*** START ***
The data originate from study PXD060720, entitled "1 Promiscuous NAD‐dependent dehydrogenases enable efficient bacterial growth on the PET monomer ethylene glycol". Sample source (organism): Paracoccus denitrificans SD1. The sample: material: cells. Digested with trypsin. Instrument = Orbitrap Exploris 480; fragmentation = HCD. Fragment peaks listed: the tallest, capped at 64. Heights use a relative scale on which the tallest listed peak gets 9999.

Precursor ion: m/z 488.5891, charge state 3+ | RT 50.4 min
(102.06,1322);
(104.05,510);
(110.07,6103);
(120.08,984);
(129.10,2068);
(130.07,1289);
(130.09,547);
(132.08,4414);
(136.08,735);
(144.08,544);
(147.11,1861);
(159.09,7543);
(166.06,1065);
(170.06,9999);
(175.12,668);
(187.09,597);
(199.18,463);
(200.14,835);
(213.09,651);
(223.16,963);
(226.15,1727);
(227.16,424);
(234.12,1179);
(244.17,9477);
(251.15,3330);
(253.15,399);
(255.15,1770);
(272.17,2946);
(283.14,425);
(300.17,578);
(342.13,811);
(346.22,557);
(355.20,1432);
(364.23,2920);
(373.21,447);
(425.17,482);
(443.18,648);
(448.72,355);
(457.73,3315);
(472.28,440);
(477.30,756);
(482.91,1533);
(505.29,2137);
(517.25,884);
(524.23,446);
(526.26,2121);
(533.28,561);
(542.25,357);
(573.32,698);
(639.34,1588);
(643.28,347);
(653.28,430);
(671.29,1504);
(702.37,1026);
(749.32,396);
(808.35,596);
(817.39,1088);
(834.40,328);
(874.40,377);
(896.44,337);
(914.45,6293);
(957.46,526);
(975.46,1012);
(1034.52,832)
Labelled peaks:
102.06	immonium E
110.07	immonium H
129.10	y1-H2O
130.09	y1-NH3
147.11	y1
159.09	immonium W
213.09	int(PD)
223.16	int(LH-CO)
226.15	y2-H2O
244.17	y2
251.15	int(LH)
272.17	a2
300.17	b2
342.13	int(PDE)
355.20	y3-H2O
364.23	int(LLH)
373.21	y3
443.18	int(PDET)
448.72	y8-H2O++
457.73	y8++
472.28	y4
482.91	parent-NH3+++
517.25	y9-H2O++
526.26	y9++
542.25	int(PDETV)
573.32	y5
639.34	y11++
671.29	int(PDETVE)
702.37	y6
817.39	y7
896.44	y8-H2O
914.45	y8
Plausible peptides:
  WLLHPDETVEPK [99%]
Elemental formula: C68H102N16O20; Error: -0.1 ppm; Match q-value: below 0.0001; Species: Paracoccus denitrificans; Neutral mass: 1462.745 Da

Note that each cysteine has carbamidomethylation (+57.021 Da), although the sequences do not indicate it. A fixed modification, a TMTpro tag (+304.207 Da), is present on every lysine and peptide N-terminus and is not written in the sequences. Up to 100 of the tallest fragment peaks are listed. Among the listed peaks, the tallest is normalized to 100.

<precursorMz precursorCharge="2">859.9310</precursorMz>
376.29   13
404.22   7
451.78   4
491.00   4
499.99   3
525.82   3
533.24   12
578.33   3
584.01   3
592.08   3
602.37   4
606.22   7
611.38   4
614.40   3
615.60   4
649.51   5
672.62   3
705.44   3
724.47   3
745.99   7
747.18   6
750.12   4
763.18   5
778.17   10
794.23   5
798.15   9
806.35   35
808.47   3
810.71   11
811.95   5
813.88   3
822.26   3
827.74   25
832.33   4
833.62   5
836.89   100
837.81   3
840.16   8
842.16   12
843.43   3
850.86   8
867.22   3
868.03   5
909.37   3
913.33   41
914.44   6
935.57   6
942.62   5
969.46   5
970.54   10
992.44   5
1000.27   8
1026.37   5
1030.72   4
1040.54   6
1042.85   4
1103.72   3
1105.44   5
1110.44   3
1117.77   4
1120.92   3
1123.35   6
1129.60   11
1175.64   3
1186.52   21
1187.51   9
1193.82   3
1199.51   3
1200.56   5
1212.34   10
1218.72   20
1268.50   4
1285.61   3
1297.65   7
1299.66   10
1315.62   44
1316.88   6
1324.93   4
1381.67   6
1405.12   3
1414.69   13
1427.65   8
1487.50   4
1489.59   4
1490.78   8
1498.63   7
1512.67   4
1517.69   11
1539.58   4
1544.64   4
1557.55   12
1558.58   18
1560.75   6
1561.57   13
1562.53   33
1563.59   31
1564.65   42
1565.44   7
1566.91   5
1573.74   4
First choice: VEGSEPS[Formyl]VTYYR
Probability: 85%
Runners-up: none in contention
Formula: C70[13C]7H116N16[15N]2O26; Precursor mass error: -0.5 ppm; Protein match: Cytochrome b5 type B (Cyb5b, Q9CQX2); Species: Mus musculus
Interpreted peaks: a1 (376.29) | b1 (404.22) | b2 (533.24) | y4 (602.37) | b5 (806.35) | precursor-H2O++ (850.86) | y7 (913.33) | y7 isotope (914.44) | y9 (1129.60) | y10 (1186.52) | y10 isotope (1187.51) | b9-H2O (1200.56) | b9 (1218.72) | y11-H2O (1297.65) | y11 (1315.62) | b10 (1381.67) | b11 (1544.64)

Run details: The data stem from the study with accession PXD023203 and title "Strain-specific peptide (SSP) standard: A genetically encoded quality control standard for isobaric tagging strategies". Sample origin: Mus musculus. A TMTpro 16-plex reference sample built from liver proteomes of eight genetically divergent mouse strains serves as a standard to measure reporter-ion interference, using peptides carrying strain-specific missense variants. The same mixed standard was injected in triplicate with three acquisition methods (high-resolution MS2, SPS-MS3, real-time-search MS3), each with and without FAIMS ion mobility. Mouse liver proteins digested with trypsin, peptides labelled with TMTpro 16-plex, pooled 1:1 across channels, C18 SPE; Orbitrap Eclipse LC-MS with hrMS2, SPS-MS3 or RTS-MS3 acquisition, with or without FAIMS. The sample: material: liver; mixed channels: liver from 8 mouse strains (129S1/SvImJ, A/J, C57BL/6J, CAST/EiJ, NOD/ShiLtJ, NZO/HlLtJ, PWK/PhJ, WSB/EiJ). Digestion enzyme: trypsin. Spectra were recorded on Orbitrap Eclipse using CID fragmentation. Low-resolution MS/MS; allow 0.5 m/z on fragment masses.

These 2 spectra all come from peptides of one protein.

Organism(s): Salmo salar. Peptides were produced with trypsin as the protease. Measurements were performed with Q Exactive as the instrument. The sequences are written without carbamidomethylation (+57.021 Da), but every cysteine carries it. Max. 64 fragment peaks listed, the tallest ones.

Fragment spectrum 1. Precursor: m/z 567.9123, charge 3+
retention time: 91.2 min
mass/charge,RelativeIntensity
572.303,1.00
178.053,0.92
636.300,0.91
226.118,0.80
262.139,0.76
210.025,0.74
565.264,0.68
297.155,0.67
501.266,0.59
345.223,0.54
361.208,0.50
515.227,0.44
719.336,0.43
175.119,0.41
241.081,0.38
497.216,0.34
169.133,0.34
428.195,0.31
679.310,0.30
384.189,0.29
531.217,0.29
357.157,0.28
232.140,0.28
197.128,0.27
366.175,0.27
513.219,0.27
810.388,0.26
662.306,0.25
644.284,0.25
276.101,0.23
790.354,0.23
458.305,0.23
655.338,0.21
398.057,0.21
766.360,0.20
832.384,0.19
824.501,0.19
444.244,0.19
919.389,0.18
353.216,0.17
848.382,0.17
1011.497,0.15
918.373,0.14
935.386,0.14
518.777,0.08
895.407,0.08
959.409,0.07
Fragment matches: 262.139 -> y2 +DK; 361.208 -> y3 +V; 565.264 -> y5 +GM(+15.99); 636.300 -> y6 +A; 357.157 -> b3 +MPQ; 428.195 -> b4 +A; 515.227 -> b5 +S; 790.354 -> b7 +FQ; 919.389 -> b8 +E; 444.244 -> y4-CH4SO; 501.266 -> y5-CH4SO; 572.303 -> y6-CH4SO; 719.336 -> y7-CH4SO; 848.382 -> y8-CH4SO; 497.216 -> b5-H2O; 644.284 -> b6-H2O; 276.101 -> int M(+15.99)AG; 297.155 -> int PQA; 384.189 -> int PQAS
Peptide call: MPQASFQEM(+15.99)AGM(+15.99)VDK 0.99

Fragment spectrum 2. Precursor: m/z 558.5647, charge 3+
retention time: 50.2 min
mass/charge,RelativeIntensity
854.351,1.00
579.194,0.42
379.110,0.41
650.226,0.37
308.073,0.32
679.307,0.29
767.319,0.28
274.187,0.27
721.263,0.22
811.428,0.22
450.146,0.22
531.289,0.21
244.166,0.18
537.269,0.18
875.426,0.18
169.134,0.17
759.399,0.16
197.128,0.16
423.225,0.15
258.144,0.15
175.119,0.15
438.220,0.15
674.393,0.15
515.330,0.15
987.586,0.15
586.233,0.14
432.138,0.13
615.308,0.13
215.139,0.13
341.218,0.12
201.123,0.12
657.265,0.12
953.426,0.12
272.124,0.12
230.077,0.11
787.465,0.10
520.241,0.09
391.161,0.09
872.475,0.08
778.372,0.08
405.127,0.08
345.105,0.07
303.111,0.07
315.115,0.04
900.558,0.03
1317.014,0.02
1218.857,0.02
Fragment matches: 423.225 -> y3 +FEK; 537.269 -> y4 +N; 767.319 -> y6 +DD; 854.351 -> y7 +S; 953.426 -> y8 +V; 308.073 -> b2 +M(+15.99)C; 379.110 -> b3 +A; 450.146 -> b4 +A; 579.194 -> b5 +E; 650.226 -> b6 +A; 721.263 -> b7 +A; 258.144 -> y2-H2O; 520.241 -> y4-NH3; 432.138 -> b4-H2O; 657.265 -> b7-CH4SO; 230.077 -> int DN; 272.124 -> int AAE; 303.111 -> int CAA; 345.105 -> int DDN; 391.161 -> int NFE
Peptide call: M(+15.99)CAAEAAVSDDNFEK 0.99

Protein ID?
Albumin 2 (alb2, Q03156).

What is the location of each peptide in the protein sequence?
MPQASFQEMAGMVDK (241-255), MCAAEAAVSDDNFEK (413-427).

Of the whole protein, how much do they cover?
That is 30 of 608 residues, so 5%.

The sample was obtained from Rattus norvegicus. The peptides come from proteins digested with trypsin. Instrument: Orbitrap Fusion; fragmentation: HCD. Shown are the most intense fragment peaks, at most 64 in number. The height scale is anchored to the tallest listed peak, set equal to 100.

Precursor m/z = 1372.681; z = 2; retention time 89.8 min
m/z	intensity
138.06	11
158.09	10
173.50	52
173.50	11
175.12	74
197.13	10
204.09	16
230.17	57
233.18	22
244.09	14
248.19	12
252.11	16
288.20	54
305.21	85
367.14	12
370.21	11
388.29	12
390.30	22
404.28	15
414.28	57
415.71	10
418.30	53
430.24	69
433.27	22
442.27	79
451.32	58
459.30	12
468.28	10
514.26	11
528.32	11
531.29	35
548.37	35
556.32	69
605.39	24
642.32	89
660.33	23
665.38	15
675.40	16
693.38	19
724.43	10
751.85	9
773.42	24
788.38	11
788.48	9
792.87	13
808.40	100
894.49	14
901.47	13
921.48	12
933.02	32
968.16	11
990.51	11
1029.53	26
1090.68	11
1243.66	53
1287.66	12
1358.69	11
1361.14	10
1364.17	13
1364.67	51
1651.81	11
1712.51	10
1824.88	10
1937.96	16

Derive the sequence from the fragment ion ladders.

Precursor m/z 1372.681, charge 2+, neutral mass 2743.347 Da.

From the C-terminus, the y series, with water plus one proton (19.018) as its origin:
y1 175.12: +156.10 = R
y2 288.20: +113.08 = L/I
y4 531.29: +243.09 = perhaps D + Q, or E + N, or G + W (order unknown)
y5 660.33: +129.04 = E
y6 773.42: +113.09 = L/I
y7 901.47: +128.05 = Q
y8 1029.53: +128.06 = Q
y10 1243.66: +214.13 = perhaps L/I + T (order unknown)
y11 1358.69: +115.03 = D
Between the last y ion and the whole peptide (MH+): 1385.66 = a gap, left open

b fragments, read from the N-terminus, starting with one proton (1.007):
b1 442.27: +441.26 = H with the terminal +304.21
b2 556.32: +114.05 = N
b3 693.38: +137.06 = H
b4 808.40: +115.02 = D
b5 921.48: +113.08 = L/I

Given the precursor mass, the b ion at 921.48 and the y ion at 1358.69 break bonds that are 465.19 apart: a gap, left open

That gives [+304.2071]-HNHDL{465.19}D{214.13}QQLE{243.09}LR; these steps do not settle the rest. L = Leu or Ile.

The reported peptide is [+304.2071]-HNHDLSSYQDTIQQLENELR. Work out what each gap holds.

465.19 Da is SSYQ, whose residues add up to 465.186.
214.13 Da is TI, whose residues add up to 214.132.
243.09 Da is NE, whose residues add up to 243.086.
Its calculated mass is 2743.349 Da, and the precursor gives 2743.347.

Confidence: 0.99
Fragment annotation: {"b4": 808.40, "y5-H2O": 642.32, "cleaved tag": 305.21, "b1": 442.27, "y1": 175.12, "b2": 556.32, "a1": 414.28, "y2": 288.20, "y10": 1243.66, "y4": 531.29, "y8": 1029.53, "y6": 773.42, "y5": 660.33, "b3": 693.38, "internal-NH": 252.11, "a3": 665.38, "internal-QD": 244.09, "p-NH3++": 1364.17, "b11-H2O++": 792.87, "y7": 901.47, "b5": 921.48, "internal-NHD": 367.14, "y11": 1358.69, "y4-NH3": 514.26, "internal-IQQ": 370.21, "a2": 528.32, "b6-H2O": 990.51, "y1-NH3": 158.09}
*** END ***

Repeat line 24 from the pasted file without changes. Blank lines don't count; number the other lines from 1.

(227.16,424);